Subparagraph (ii) is however more challenging and problematic. In essence, it requires that qualifying home renovations or alterations be of a type that one would not normally expect a person of normal physical development and mobility to have done. While there was no evidence led either way, I must take judicial notice that many fully able bodied Canadians put similar hot tubs in their homes and yards. In my opinion, a typical hot tub generally available in the retail market such as the Johnstons’ is not able to satisfy this final requirement.
 It is perhaps unfortunate that, in a case such as Erin Johnstons’, this last restriction applies regardless of the purpose or extent of the use of the hot tub for her hydrotherapy sessions. The Johnstons and their agent, Mr. Norris, may well be correct in questioning a policy that does not provide relief even though the primary purpose of having the hot tub installed was Erin’s needs and even though the hot tub is only used for her needs. However, Parliament’s legislated intention could not be more clear. This is evidenced by the Department of Finance’s Explanatory Notes and the Budget papers accompanying the amendments to the legislation in 2005. This is also consistent with the decision of Paris J. in Hendricks v. The Queen, 2008 TCC 497, 2008 DTC 4852, and my decision in Barnes v. The Queen, 2009 TCC 429, 2009 DTC 1282, in 2009. Hendricks dealt with the installation of hardwood floors benefiting a person suffering from severe asthma. Barnes involved a taxpayer’s daughter in similar circumstances to those of Erin for whom a swimming pool had been installed for her needs and sole use upon the recommendation of her doctors. This Court is unable to ignore or override the clear statutory provisions enacted by Parliament. This is the case even if, as suggested by the Appellant’s agent, the amendments are overly restrictive to respond to previous cases of perceived abuse which does not arise in this case.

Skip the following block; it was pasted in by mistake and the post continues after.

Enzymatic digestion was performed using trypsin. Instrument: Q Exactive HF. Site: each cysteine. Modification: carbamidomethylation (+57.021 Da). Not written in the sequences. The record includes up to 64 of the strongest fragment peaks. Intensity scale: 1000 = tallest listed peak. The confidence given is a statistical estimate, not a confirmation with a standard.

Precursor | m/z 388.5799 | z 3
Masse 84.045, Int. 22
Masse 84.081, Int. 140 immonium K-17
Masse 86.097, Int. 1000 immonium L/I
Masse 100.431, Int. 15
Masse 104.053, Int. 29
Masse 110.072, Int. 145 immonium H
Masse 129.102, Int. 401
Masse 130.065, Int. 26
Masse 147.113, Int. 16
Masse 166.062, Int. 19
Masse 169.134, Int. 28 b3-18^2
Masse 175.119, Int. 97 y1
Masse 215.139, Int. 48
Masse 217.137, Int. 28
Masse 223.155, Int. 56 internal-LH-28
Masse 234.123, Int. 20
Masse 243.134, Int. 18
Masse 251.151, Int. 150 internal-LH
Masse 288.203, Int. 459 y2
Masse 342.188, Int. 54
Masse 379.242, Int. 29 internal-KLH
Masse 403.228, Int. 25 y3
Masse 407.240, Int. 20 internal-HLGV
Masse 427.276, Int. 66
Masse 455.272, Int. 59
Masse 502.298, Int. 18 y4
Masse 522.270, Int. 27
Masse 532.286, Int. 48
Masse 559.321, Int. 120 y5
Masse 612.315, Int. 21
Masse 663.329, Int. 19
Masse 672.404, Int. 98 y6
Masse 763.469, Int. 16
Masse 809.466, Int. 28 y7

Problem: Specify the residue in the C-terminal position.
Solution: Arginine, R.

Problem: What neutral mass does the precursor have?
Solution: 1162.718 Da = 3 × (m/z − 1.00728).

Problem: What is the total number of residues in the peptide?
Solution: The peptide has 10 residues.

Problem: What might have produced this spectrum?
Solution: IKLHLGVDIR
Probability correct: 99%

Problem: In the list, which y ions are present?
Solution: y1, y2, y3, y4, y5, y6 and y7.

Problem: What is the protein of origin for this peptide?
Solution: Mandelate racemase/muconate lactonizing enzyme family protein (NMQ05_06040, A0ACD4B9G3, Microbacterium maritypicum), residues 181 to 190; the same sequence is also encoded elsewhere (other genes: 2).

This is not to say that, in an appropriate case, a hot tub or a swimming pool especially designed or altered for a person for therapeutic physiotherapy purposes will be unable to qualify.